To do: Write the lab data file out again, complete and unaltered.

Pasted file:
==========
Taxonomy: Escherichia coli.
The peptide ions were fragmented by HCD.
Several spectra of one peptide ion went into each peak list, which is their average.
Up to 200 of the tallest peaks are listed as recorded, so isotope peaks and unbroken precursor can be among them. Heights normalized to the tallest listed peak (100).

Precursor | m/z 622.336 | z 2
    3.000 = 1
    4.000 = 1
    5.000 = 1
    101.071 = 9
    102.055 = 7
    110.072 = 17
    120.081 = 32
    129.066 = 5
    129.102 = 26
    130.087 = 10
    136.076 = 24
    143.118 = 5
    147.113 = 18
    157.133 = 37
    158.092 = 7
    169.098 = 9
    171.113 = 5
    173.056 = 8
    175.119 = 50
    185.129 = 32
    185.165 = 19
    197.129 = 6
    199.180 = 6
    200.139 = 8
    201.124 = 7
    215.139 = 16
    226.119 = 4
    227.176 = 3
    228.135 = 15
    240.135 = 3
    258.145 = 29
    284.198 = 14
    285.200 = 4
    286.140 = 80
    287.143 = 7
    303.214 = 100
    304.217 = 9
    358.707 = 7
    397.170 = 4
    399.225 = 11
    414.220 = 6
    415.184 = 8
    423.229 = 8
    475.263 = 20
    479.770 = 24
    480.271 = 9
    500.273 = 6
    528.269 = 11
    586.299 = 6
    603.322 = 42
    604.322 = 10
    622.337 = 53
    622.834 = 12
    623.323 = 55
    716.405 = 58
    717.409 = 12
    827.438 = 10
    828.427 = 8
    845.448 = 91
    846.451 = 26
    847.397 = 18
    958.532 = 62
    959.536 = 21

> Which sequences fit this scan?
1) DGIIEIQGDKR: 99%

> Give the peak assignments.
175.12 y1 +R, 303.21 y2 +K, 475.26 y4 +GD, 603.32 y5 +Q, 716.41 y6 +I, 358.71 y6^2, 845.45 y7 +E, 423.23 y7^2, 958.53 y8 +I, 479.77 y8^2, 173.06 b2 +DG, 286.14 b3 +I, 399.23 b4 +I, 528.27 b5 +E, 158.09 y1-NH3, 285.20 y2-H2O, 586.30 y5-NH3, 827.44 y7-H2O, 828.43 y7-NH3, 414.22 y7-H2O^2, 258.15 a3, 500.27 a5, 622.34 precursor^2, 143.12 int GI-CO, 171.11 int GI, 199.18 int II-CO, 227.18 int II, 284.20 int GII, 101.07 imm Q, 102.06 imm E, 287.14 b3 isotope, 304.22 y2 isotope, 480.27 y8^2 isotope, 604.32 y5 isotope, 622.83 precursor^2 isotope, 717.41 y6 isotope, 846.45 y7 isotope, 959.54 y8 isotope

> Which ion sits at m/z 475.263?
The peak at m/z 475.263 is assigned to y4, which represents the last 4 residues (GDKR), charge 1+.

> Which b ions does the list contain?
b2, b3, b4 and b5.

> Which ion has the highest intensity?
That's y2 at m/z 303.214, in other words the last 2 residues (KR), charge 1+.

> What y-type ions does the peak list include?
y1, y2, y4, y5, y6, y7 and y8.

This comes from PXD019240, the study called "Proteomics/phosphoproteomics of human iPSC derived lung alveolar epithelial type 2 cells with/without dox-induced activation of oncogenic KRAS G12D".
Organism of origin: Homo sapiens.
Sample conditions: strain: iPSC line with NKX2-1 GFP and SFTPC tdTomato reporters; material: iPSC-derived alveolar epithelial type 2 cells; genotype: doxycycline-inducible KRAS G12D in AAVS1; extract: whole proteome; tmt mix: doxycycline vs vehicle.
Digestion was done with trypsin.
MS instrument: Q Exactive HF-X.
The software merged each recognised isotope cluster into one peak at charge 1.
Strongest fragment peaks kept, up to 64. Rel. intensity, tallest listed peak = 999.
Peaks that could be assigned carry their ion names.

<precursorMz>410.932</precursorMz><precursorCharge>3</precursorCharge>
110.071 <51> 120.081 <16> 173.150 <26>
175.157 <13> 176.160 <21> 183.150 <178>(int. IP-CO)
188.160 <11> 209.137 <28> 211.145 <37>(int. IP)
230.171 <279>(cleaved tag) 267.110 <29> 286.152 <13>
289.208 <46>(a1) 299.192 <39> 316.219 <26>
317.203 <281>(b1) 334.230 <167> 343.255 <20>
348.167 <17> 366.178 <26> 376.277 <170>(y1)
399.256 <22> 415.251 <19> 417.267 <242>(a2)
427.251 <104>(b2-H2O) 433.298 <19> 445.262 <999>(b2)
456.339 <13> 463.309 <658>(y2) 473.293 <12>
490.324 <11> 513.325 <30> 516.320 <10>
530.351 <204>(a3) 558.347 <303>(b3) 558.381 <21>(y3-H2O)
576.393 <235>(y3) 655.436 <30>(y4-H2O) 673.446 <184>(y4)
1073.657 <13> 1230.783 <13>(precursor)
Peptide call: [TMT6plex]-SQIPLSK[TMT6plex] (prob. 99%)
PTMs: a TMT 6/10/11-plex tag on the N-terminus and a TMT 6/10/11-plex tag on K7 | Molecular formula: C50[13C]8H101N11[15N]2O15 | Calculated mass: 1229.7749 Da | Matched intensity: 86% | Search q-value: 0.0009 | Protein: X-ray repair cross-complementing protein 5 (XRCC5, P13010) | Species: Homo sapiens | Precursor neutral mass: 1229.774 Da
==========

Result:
Taxonomy: Escherichia coli.
The peptide ions were fragmented by HCD.
Several spectra of one peptide ion went into each peak list, which is their average.
Up to 200 of the tallest peaks are listed as recorded, so isotope peaks and unbroken precursor can be among them. Heights normalized to the tallest listed peak (100).

Precursor | m/z 622.336 | z 2
    3.000 = 1
    4.000 = 1
    5.000 = 1
    101.071 = 9
    102.055 = 7
    110.072 = 17
    120.081 = 32
    129.066 = 5
    129.102 = 26
    130.087 = 10
    136.076 = 24
    143.118 = 5
    147.113 = 18
    157.133 = 37
    158.092 = 7
    169.098 = 9
    171.113 = 5
    173.056 = 8
    175.119 = 50
    185.129 = 32
    185.165 = 19
    197.129 = 6
    199.180 = 6
    200.139 = 8
    201.124 = 7
    215.139 = 16
    226.119 = 4
    227.176 = 3
    228.135 = 15
    240.135 = 3
    258.145 = 29
    284.198 = 14
    285.200 = 4
    286.140 = 80
    287.143 = 7
    303.214 = 100
    304.217 = 9
    358.707 = 7
    397.170 = 4
    399.225 = 11
    414.220 = 6
    415.184 = 8
    423.229 = 8
    475.263 = 20
    479.770 = 24
    480.271 = 9
    500.273 = 6
    528.269 = 11
    586.299 = 6
    603.322 = 42
    604.322 = 10
    622.337 = 53
    622.834 = 12
    623.323 = 55
    716.405 = 58
    717.409 = 12
    827.438 = 10
    828.427 = 8
    845.448 = 91
    846.451 = 26
    847.397 = 18
    958.532 = 62
    959.536 = 21

> Which sequences fit this scan?
1) DGIIEIQGDKR: 99%

> Give the peak assignments.
175.12 y1 +R, 303.21 y2 +K, 475.26 y4 +GD, 603.32 y5 +Q, 716.41 y6 +I, 358.71 y6^2, 845.45 y7 +E, 423.23 y7^2, 958.53 y8 +I, 479.77 y8^2, 173.06 b2 +DG, 286.14 b3 +I, 399.23 b4 +I, 528.27 b5 +E, 158.09 y1-NH3, 285.20 y2-H2O, 586.30 y5-NH3, 827.44 y7-H2O, 828.43 y7-NH3, 414.22 y7-H2O^2, 258.15 a3, 500.27 a5, 622.34 precursor^2, 143.12 int GI-CO, 171.11 int GI, 199.18 int II-CO, 227.18 int II, 284.20 int GII, 101.07 imm Q, 102.06 imm E, 287.14 b3 isotope, 304.22 y2 isotope, 480.27 y8^2 isotope, 604.32 y5 isotope, 622.83 precursor^2 isotope, 717.41 y6 isotope, 846.45 y7 isotope, 959.54 y8 isotope

> Which ion sits at m/z 475.263?
The peak at m/z 475.263 is assigned to y4, which represents the last 4 residues (GDKR), charge 1+.

> Which b ions does the list contain?
b2, b3, b4 and b5.

> Which ion has the highest intensity?
That's y2 at m/z 303.214, in other words the last 2 residues (KR), charge 1+.

> What y-type ions does the peak list include?
y1, y2, y4, y5, y6, y7 and y8.

This comes from PXD019240, the study called "Proteomics/phosphoproteomics of human iPSC derived lung alveolar epithelial type 2 cells with/without dox-induced activation of oncogenic KRAS G12D".
Organism of origin: Homo sapiens.
Sample conditions: strain: iPSC line with NKX2-1 GFP and SFTPC tdTomato reporters; material: iPSC-derived alveolar epithelial type 2 cells; genotype: doxycycline-inducible KRAS G12D in AAVS1; extract: whole proteome; tmt mix: doxycycline vs vehicle.
Digestion was done with trypsin.
MS instrument: Q Exactive HF-X.
The software merged each recognised isotope cluster into one peak at charge 1.
Strongest fragment peaks kept, up to 64. Rel. intensity, tallest listed peak = 999.
Peaks that could be assigned carry their ion names.

<precursorMz>410.932</precursorMz><precursorCharge>3</precursorCharge>
110.071 <51> 120.081 <16> 173.150 <26>
175.157 <13> 176.160 <21> 183.150 <178>(int. IP-CO)
188.160 <11> 209.137 <28> 211.145 <37>(int. IP)
230.171 <279>(cleaved tag) 267.110 <29> 286.152 <13>
289.208 <46>(a1) 299.192 <39> 316.219 <26>
317.203 <281>(b1) 334.230 <167> 343.255 <20>
348.167 <17> 366.178 <26> 376.277 <170>(y1)
399.256 <22> 415.251 <19> 417.267 <242>(a2)
427.251 <104>(b2-H2O) 433.298 <19> 445.262 <999>(b2)
456.339 <13> 463.309 <658>(y2) 473.293 <12>
490.324 <11> 513.325 <30> 516.320 <10>
530.351 <204>(a3) 558.347 <303>(b3) 558.381 <21>(y3-H2O)
576.393 <235>(y3) 655.436 <30>(y4-H2O) 673.446 <184>(y4)
1073.657 <13> 1230.783 <13>(precursor)
Peptide call: [TMT6plex]-SQIPLSK[TMT6plex] (prob. 99%)
PTMs: a TMT 6/10/11-plex tag on the N-terminus and a TMT 6/10/11-plex tag on K7 | Molecular formula: C50[13C]8H101N11[15N]2O15 | Calculated mass: 1229.7749 Da | Matched intensity: 86% | Search q-value: 0.0009 | Protein: X-ray repair cross-complementing protein 5 (XRCC5, P13010) | Species: Homo sapiens | Precursor neutral mass: 1229.774 Da